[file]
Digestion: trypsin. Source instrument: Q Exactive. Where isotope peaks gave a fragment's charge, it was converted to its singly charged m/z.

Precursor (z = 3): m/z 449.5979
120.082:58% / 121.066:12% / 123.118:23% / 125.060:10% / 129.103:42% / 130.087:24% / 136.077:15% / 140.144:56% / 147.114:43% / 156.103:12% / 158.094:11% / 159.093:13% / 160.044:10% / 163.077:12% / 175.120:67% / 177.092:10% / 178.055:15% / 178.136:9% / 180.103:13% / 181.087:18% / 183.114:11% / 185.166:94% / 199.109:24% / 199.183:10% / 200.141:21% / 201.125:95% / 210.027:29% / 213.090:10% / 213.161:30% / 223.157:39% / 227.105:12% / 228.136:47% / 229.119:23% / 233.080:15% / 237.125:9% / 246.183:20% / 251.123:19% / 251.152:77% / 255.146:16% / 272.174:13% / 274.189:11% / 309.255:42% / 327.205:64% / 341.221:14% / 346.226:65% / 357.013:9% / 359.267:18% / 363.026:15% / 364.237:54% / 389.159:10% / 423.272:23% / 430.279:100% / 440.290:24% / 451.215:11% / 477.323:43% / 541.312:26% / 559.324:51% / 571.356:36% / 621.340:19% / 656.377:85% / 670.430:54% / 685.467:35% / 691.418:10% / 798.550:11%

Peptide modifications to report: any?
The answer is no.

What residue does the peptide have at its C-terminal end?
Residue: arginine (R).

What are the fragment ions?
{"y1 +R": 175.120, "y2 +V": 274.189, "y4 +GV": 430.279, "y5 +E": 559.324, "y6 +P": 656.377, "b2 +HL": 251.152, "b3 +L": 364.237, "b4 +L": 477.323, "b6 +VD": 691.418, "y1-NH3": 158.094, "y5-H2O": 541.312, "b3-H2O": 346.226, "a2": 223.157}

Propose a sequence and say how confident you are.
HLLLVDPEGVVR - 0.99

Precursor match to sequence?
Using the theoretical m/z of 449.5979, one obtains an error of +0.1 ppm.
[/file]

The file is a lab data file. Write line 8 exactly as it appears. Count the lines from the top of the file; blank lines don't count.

What are the fragment ions?